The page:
I wanted, in all honesty, to turn the chivalric trope on its ear a bit. To take the heroic Morgan, who does all the right things (and sometimes the wrong things) for the right reasons, and make him an anathema to everyone around him. It’s darned hard to be a hero when everyone hates you (just ask Spiderman). He’s posing as a traitor in a classic “set a thief to catch a thief” plot. Unfortunately, his act is so good that everyone from the Lord High Chancellor to the boy who cleans the grates absolutely believes him the turncoat he’s pretending to be. Especially Marissa, whom Morgan finds himself falling for, even as he cavalierly uses her to further his own schemes. The motto on the McRobbie coat of arms translates to “As Need Requires” and as Morgan explains, “We do what needs to be done.” Even, it would seem, at the cost of his own reputation and any chance of winning the girl.

While that may not sound like much fun—it certainly isn’t for my hero—I’ve tried to imbue that sense of playfulness into the story. None of the characters really take themselves that seriously. Oh, the situations they’re thrust into are serious, often life and death. But their responses are, I think, more typical of characters from PG Wodehouse, the grand master of comic fiction, than they are of the traditional fantasy cast. They banter and toss out snide comments and, while they refrain from actually pulling a face-palm, you can often tell they would if such a thing existed in their world.

A large part of Traitor Knight is driven by the old idea that the writer needs to “get your hero up a tree and then throw rocks at him before you get him down again.” In my case, I thought that it would be much more fun to get Morgan up a tree, throw rocks at him, have him scramble into another tree, fire off a few flaming arrows (which, naturally, set the trees alight), and then start sawing down the tree as the dragons converge on it, only to have him fall from the topmost branch, hitting every limb on the way down and land on the back of one of the dragons. I’ll let your imagination take it from there…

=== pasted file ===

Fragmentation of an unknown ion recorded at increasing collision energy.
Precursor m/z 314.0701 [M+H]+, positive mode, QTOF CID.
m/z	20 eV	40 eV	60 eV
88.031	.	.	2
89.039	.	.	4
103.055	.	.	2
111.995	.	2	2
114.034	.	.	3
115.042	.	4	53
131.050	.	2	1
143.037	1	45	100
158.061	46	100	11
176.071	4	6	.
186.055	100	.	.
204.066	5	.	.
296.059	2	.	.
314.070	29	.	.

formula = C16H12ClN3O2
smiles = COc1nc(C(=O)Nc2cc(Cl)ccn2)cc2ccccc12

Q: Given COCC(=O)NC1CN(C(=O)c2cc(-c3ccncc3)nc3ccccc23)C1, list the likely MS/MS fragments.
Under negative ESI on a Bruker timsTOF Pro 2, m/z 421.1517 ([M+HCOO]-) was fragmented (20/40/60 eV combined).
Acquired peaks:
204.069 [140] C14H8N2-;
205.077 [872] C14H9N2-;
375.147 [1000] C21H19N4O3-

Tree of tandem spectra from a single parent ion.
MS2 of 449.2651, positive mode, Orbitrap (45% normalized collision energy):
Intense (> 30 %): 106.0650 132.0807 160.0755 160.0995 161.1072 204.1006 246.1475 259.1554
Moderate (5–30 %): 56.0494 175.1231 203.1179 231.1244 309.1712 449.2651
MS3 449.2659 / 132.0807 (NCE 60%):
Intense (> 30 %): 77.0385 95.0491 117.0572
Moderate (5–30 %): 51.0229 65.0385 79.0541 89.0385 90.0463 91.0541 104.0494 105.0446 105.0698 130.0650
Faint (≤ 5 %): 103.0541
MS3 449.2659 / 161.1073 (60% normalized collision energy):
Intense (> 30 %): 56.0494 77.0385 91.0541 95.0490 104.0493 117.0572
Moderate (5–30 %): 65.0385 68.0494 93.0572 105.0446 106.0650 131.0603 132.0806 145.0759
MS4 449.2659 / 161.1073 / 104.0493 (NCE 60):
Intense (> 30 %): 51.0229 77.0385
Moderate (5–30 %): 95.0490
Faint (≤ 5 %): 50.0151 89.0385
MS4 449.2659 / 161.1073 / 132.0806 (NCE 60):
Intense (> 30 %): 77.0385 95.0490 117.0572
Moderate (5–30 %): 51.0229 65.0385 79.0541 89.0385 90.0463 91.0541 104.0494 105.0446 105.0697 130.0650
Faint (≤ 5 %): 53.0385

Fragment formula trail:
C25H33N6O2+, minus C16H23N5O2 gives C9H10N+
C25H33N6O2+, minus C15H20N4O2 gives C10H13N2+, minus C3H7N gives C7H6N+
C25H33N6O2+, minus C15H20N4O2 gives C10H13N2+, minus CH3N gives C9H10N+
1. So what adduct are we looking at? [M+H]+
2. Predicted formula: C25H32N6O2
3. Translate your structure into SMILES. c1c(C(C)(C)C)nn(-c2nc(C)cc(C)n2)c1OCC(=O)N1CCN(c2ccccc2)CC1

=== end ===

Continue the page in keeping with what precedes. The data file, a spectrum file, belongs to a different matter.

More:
Speaking of dragons, there is indeed a dragon (Wyvrndell by name) who appears in Traitor Knight. He is, in fact, the catalyst who starts the story, and though he doesn’t get a lot of play in this book, you can rest assured sure he’ll be back in Vol 2 (for some strange reason, lots of people seem to feel Wyvrndell is one of my best characters…)

While I owe something to the legend of St. George and his erstwhile draconic opponent, I’m afraid my dragon (and probably a lot of the book) derives more from the mythos of Looney Toons than from St. George. Specifically from the marvelous “Knighty Knight Bugs”. If you’re a poor deprived soul who’s never seen this 1958 gem, be sure check it out:

 

Bugs Bunny Knighty Knight Bugs 1958 arsenaloyal 

 I dare you not to guffaw. Dragons, as The Black Knight so aptly proclaims, is sooo stupid. Well, mine may not be stupid, but like the Black Knight’s dragon, he does get the hiccups at the most inopportune moments.

So there you have it. TH White; PG Wodehouse; Bugs Bunny. My shining inspirations.  Hey, nobody said this whole writing thing had to make sense, did they?



Where can I buy Traitor Knight?


About the author.
Keith W. Willis graduated (long ago) from Berry College with a degree in English Lit. He now lives in the scenic Hudson Valley/Adirondack region of NY with his wife Patty. They have one grown son, Matt, who actually thinks it’s pretty cool that Dad wrote a book.Keith’s interests include camping, canoeing, and Scrabble. Keith began writing seriously in 2008, when the voices in his head got too annoying to ignore. When he’s not making up stories he manages a group of database content editors at a global information technology firm. TRAITOR KNIGHT is his first published novel.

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Mary xx